Broadband News

European USO could interrupt government plans

The European Commission yesterday launched a consultation looking at the future of universal service in the digital market. The current EU Directive on universal service states that basic Internet access must be provided but that it should be "sufficient to permit functional Internet access" which effectively equates to a dial-up modem connection. With the advent of broadband and the technology boost which has come with it, this universal service obligation (USO) is quite outdated.

Fixed broadband coverage is by no means ubiquitous and plans to increase this will go a long way to provide an equality of service to people across Europe. In the UK, BT coverage is claimed at over 99% which would probably equate to around 600,000 people who can't access it. Across Europe, the numbers are lower with 93% of Europeans at the end of 2008 able to get broadband, but in rural areas this falls to about 77%. The other main point of a USO is what speed to set for a universal service. 2Mbps, the speed chosen by the UK government, gets a mention as something that over 80% of Europeans can currently get, and therefore may be a target which they are pushing toward.

Question 1: In today's competitive environment, can the market be relied on to meet demand for basic e-communications services from all sections of society, thereby ensuring social inclusiveness?

Question 2: If not, what is the best policy to allow disabled consumers, those on low incomes and those living in geographically remote or isolated areas to access and use basic e-communications services?

Question 3: Broadband for all is a widely-stated policy objective at national and European level. What role if any should universal service play in meeting this objective?

Question 4: What impacts could an extension of the role of universal service to advance broadband development have in relation to other EU and national policies and measures to achieve full broadband coverage in the EU? What other impacts would be likely to arise regarding competition, the single market, competitiveness, investment, innovation, employment and the environment?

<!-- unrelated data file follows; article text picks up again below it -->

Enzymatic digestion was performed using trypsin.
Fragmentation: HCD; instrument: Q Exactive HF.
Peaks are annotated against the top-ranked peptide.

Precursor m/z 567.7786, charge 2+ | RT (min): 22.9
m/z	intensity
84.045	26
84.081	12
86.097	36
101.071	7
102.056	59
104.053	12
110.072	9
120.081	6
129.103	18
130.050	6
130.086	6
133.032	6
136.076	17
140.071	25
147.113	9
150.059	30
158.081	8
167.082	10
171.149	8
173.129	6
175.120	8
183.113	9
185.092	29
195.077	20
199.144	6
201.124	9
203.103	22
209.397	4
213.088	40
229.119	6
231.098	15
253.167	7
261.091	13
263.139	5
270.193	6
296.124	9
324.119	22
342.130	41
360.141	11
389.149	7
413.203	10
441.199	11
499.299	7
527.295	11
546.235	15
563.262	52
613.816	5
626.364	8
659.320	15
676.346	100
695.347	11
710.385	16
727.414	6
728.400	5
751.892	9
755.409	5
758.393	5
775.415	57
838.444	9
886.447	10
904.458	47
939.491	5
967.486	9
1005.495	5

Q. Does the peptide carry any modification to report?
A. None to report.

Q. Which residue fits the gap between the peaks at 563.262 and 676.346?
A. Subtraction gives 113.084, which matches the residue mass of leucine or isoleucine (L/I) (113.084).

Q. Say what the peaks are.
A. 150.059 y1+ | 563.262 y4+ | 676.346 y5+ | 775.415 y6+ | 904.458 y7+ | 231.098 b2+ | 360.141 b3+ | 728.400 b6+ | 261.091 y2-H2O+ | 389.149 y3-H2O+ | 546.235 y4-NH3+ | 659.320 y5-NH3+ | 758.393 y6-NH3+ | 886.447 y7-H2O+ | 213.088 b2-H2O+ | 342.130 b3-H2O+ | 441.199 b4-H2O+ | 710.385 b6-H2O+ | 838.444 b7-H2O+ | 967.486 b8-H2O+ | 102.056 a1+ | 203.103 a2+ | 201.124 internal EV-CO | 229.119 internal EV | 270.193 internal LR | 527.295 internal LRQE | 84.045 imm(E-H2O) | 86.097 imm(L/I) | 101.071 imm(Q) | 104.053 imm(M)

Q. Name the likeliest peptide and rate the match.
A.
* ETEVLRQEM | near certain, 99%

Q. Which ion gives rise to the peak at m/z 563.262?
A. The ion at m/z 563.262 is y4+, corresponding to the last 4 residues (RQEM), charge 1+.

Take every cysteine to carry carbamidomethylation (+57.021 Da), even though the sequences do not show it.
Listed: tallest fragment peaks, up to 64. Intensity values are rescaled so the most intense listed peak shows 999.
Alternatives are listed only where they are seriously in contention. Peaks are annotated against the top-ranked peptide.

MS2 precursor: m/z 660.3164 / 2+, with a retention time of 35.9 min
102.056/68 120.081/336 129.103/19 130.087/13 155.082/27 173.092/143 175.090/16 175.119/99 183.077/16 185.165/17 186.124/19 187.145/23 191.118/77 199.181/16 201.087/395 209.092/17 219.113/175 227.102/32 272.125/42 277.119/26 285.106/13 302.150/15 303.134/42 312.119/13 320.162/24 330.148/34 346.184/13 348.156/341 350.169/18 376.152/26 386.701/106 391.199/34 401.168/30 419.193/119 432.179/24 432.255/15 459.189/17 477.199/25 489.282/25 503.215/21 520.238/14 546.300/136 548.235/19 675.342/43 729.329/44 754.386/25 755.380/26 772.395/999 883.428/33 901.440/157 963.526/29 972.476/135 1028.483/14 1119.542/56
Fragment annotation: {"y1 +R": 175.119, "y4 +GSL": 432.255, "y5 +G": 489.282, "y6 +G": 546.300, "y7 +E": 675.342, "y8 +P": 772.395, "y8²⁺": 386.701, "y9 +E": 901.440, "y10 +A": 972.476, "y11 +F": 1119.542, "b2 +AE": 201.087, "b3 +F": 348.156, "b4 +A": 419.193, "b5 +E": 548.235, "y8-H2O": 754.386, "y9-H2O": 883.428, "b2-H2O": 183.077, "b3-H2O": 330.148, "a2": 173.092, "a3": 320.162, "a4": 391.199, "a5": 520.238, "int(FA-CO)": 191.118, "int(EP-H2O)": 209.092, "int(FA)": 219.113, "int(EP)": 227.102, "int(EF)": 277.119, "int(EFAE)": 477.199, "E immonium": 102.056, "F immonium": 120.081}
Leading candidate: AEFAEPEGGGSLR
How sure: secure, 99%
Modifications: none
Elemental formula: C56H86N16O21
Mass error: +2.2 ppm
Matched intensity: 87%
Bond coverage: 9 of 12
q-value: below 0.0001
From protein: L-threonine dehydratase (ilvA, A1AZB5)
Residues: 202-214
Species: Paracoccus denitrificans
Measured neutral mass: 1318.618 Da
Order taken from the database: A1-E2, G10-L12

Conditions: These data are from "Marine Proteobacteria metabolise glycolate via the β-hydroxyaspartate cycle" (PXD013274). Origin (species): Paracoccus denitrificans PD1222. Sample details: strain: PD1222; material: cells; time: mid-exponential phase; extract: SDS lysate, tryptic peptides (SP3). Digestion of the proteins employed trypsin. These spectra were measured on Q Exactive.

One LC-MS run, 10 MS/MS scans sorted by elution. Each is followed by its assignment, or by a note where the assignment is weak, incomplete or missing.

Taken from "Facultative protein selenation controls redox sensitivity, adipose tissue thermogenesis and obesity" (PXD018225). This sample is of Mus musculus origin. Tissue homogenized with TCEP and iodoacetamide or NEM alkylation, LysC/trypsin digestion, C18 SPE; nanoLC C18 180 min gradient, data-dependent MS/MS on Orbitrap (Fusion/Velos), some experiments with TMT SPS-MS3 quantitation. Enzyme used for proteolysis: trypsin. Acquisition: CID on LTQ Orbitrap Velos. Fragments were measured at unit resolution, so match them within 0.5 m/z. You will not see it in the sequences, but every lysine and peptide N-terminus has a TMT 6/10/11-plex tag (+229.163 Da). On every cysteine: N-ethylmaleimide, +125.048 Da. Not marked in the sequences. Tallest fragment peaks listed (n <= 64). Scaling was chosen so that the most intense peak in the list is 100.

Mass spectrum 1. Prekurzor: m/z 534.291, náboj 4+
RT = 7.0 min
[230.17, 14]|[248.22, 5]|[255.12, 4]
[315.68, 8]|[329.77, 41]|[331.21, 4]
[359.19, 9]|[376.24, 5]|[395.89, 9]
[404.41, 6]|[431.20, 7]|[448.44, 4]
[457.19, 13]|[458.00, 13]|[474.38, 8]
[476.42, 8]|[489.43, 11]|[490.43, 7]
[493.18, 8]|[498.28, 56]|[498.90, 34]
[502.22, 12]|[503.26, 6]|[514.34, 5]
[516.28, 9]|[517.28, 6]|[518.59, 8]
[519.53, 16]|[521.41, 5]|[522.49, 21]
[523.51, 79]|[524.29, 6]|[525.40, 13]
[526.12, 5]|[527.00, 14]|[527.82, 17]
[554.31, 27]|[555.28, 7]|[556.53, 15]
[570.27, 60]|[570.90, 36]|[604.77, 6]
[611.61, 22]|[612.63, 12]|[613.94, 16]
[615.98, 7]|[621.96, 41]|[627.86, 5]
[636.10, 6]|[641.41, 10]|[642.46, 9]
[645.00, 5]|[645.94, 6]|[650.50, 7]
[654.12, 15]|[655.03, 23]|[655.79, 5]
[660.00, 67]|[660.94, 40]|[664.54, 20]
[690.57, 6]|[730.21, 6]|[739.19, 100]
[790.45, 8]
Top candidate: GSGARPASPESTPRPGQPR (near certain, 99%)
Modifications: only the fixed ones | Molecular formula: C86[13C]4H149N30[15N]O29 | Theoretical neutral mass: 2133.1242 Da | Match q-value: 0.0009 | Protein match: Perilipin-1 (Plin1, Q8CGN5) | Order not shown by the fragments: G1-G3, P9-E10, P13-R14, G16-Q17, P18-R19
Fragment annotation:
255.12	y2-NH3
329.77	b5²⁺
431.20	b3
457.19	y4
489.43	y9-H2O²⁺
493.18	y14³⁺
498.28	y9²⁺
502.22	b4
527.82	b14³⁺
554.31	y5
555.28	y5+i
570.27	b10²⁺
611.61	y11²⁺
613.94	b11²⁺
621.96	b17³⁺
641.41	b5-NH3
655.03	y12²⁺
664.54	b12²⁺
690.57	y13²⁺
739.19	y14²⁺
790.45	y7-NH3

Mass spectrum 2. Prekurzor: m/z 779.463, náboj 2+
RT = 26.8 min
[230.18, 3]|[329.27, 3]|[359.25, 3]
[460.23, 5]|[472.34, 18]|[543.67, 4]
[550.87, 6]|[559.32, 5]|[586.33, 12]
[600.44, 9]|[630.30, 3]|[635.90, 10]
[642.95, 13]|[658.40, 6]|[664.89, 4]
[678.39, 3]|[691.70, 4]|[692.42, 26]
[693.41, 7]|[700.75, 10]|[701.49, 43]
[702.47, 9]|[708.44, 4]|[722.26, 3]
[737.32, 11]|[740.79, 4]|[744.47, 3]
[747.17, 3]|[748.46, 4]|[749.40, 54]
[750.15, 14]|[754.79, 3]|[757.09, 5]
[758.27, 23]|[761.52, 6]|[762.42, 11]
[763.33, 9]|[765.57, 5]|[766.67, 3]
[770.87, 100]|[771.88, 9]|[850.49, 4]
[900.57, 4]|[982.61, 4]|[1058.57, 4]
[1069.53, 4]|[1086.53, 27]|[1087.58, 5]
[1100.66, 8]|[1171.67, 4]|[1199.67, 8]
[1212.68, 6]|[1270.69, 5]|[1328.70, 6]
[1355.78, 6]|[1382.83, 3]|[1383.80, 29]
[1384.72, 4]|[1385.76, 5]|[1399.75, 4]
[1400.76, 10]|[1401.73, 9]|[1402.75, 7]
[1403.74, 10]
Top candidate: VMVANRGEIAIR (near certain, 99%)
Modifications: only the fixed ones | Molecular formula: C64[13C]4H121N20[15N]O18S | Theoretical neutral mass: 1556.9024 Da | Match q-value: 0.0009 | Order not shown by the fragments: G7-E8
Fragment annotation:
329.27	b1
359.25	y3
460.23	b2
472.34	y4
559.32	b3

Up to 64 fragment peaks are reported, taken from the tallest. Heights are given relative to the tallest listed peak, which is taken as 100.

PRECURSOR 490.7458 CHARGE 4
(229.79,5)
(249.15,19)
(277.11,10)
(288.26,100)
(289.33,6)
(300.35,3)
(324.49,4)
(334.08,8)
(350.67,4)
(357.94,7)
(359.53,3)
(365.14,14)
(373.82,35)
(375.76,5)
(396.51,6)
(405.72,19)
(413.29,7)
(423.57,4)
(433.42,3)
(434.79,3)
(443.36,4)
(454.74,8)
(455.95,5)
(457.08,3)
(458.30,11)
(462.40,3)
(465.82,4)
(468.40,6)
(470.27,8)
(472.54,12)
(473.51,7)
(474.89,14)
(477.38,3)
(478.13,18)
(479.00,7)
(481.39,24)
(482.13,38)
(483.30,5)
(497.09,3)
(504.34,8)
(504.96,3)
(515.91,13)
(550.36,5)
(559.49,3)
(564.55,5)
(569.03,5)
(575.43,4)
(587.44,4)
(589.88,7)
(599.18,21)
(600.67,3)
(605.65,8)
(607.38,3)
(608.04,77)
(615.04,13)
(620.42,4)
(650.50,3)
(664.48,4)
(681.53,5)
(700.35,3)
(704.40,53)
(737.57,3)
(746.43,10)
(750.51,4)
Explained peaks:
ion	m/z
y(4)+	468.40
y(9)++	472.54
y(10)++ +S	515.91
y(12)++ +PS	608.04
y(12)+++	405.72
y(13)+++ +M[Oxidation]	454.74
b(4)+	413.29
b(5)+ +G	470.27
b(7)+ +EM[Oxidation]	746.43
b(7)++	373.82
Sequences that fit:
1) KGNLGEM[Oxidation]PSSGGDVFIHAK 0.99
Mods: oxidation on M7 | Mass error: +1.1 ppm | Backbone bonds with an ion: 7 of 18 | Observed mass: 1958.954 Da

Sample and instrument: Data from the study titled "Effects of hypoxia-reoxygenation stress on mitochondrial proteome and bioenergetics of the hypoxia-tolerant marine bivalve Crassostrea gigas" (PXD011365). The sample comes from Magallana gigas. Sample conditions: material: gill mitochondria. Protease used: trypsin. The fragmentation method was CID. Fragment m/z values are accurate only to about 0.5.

Question 5: If universal service obligations should prove necessary to achieve the policy objective of broadband for all, at what level (EU or national) should such obligations be defined, taking into account the different levels of market development across the current Union of 27 Member States?

Question 6: If a common harmonised universal service needs to be defined at EU level, should a mechanism be put in place to balance the need for national flexibility and a coherent and coordinated approach in the EU?

Question 7: Irrespective of the scope of universal service, are mechanisms whereby funding is provided by the sector appropriate in the context of a regulatory environment that seeks to eliminate distortions of competition and promote market entry?

Question 8: In the context of the roll-out of broadband in Europe, is it still appropriate to limit the financial arrangements of universal service to market players in the e-communications sector, while this provision would have wide-ranging benefits outside the sector, for instance, the delivery of information society services and digital content? Are other means of financing more appropriate?

Questions posed by EU Consultation on USO

The questions suggest that there may be flexibility in the roll out of a USO, allowing some leeway for national implementations. Equally, there could however be a USO introduced pan-Europe which encourages faster services, and may throw a spanner in the works of the current government plans to introduce a 2Mbps broadband USC by 2012. One point of major importance is that the EU is looking at obligation rather than the weaker commitment that work should have started on in the UK by now.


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